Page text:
some HTML/CSS trickery
. I’ll add stuff here as I try them out.
If you’re using IE, you wouldn’t appreciate it much.
Some comments on the Yahoo webapps.
The next/previous links on top of Yahoo mail messages are confusing. I’m not sure if they take me up or down the mail-list. Gmail is better, since it explicitly says “older” and “newer”; With Yahoo, I’m always wrong when I guess. After some experimenting, I figure it out. “Next” and “Previous” are based on the sort order in the list of messages. Since the default is sorted by date descending (newest first), “Next” corresponds to Yahoo’s “older” by default. Which is kind of hard to figure intuitively.
In the grid that lists mail messages, I wanted to test if the columns would wrap any words that were too long. Multiple observations here:
As part of this experiment, I wanted to create an email address with a very long name. Apparently, the Yahoo ID “abcdefghijklmnopqrstuvwxyz012345” was already taken. I settled on “email@example.com”. You can send the account mail if you like.
There’s a UI bug in the password verification screen if the Yahoo ID is too long. The gray box on the left has its right border broken.
Bummer. I didn’t realize the value in the sender column was the name in the Yahoo profile instead of the actual email address. I update the account name to
“AllTheThingsSheKeepsInsideAreTheThingsThatReallyMatterTheFacePutsOnItsBestDisguiseAndAllIsWellUntilT heHeartBetraysLordBringOutTheLightWrapItAllAroundMeLetItHoldMeTightSoakUpAllThatIBleedLordBringOutTh eLightWrapItAllAroundMeLetItHoldMeTightSoakUpAllThatIBleedIBleedWWWWWWWWWWWWWWWWWWWWWWWWWWWWWWWWWWWX”,
which breaks even more layouts, including this one (mental note: fix that tomorrow).
Doh! I actually had to change the Outgoing name, which was set to the original account name. Why doesn’t it update the mail setting when I change the (global) Yahoo account setting? Updated it to “AllTheThingsSheKeepsInsideAreT”
I sent some mail messages with the long name and a long subject line. As I suspected…Yahoo compensates for the unwrappable words by expanding the grid cell, breaking the layout. This was a problem I encountered before in the webapps at workand I still don’t have a solution that would work in all browsers.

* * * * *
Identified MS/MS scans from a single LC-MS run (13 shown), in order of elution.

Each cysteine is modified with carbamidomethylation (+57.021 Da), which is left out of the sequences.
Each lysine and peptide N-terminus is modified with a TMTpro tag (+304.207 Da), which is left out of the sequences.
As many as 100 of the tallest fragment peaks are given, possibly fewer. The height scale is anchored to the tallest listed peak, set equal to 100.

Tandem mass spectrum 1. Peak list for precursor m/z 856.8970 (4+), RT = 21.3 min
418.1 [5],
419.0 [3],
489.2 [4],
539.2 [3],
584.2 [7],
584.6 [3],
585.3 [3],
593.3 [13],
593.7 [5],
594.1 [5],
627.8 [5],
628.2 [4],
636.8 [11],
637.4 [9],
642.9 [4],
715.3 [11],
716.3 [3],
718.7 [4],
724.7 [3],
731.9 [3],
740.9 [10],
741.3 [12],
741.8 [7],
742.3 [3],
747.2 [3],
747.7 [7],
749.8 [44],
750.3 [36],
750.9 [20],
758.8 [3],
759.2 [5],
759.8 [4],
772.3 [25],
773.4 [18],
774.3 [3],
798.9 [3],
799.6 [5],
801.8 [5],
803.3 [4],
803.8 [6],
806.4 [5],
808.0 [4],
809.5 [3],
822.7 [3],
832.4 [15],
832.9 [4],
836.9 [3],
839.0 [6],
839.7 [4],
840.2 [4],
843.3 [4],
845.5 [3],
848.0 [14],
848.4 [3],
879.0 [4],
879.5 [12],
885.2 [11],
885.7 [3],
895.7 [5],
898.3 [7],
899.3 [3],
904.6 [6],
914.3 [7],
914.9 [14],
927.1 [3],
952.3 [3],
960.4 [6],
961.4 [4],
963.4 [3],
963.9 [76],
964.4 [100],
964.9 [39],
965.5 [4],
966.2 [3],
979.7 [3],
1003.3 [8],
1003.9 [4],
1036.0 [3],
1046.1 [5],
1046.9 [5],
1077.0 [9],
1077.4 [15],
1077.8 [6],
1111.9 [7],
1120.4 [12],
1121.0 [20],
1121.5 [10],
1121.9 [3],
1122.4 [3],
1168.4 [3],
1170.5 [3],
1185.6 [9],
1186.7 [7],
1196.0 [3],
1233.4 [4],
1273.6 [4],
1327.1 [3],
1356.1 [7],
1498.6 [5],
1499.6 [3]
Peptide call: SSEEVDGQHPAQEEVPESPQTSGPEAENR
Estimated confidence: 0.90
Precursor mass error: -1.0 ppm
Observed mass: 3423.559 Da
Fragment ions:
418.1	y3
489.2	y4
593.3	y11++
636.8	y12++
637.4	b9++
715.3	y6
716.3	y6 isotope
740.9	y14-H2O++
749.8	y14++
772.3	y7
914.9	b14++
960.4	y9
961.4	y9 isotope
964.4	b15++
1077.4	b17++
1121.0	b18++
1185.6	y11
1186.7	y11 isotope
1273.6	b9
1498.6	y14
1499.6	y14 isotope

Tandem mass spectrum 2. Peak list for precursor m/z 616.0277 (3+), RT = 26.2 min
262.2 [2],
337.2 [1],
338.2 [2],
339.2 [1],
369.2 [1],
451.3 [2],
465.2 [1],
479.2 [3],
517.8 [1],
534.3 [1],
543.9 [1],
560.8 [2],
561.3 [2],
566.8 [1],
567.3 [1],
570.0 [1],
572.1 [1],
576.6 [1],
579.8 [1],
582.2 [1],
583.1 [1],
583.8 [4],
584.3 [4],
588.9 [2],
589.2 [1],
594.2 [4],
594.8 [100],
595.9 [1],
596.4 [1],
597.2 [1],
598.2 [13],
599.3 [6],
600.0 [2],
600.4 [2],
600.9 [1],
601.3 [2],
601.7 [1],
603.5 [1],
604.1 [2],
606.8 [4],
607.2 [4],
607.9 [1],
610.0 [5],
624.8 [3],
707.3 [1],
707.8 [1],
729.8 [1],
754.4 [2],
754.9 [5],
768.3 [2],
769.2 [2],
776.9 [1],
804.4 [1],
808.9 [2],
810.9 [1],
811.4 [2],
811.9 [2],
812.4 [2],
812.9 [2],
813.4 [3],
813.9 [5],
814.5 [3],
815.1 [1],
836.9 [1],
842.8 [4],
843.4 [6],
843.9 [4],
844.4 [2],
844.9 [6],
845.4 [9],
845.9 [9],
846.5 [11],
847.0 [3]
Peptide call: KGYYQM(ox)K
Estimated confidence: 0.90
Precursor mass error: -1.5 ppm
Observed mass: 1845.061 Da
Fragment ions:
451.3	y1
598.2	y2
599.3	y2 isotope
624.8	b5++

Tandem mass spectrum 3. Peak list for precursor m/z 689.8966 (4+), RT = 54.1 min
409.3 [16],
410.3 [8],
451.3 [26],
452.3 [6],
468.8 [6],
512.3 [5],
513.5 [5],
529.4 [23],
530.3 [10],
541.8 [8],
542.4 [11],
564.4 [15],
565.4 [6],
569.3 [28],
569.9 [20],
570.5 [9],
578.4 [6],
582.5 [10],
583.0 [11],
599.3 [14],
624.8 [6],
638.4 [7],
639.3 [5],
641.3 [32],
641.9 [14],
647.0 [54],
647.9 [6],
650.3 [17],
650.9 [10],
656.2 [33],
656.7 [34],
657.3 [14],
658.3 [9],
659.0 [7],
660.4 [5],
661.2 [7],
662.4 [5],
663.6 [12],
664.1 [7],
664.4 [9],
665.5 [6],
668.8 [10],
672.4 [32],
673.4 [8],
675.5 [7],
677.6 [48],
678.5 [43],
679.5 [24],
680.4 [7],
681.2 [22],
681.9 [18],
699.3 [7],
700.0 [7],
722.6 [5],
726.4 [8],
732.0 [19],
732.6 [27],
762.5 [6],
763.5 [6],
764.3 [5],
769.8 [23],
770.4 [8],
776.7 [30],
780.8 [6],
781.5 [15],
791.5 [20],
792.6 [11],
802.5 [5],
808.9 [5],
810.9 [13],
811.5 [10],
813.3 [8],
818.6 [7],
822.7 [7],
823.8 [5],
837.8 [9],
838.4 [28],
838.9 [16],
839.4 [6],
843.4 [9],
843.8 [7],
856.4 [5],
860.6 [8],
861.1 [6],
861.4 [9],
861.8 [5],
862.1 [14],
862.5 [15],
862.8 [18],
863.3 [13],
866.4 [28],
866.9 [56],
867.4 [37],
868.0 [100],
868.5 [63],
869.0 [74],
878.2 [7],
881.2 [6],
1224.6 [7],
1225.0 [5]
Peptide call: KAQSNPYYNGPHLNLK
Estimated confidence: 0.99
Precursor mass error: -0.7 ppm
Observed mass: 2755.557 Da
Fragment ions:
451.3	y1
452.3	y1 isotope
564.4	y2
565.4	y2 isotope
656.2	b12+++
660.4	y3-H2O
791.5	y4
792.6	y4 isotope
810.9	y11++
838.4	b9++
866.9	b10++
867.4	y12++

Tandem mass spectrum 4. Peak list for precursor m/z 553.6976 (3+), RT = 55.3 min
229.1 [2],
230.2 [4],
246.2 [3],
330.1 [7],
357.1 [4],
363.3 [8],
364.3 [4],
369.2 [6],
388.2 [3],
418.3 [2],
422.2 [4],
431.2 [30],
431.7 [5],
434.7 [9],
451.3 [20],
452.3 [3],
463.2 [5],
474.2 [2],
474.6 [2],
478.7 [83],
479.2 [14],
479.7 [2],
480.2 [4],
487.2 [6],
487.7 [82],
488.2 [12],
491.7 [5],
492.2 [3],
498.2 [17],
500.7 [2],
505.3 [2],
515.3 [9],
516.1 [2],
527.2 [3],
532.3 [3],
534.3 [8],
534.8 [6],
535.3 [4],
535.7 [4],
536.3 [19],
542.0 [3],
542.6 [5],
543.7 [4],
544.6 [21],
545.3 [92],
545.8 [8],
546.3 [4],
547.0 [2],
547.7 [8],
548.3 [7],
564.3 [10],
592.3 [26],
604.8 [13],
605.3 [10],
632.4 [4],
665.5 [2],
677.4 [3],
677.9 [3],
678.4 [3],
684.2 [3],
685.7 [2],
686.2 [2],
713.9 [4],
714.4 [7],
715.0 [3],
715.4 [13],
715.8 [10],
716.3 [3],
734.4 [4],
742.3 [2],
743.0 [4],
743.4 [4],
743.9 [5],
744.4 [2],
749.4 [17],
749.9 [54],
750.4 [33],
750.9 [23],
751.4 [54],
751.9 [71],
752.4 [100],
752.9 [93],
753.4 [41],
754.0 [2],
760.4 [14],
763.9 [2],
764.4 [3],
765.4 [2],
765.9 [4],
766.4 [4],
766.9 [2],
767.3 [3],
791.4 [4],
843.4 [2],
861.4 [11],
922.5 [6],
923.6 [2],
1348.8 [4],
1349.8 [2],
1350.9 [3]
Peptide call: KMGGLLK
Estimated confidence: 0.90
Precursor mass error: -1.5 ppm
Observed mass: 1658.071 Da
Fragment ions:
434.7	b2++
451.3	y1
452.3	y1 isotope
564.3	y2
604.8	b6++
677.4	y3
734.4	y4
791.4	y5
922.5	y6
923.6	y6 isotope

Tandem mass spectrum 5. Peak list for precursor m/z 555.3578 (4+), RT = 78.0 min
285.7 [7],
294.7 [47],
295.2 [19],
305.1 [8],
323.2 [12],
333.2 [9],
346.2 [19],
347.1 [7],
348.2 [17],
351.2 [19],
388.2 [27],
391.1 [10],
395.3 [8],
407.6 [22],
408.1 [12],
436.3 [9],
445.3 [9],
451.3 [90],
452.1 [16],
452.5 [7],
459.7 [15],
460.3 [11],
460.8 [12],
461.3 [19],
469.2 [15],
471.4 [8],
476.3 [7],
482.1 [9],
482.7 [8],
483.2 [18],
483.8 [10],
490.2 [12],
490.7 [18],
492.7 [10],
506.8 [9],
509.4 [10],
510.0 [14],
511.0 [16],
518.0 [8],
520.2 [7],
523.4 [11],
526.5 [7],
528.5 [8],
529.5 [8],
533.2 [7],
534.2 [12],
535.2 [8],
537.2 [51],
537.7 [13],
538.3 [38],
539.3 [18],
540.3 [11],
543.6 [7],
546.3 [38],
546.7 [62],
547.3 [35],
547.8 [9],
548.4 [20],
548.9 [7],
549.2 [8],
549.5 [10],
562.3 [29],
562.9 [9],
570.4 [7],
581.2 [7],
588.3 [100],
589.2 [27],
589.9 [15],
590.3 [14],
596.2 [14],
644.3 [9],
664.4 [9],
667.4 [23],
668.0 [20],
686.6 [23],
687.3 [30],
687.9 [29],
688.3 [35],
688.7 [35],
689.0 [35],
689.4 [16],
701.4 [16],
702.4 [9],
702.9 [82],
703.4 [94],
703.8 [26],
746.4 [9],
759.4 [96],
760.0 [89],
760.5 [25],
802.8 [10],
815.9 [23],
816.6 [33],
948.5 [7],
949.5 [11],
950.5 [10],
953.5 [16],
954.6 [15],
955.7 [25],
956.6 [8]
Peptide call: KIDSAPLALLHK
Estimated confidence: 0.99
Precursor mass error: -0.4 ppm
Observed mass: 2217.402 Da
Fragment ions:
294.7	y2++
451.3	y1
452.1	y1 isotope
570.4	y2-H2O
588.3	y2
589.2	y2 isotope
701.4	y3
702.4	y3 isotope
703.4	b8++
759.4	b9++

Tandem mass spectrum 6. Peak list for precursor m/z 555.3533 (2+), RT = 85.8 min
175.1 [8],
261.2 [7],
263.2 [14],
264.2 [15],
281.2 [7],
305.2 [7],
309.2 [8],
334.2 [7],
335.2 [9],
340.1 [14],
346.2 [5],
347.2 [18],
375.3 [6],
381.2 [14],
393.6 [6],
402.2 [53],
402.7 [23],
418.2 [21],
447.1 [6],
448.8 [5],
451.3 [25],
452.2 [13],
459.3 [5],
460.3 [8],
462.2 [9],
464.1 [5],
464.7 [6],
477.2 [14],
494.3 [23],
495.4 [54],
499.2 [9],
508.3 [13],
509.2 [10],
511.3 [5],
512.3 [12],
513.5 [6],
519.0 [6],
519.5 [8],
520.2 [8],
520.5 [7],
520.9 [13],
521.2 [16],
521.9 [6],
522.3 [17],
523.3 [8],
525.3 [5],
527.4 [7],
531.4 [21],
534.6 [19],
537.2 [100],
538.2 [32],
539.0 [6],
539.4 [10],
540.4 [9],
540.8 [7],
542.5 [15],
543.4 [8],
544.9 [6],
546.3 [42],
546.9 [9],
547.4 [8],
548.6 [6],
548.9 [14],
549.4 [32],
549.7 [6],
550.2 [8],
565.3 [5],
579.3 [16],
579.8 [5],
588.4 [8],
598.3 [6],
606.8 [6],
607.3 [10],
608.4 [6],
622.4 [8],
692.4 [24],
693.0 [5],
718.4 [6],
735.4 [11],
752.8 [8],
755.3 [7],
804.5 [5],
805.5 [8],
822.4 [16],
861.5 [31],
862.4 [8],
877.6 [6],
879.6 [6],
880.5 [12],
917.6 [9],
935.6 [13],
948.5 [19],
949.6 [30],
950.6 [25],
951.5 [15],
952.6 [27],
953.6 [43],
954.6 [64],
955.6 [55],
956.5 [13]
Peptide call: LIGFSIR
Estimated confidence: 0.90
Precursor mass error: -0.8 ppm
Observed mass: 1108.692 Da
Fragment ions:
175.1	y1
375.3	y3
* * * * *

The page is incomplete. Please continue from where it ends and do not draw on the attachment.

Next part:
I’m also interested in how popular webapps handle timestamping, so I try this out as well. For the uninformed, timestamping means handling the case where two people both try to edit the same record at roughly the same time. If there’s no handling, the person who updates first usually has his changes lost, without any notification.
I try it out first with Yahoo Address Book and Notepad. Both experiments fail…there’s no timestamping. I tested it by opening a record (Address Book entry/Notepad note) for updating in two separate Firefox tabs. I update one tab and save, then update the second tab and save. Changes made in the first tab are lost.
Well, I guess that’s okay, since technically, only one person at a time is expected to access these webapps. So I do something else. I create
a Yahoo Group
. I get two moderators, me and a dummy email account. I login with both accounts, using Firefox for one and IE for the other. I try to update the group description with one account, then the other. Bam! First guy’s changes are lost, without notification! If this were some sort of mission-critical webapp, that would be a dangerous bug.
I’m sleepy. More later.
A while back, inspired by the CSS Zen Garden, I modified my Blogger template to use entirely CSS-based design. That is, I can know update the layout instantly simply by replacing the stylesheet file used by template (like now!)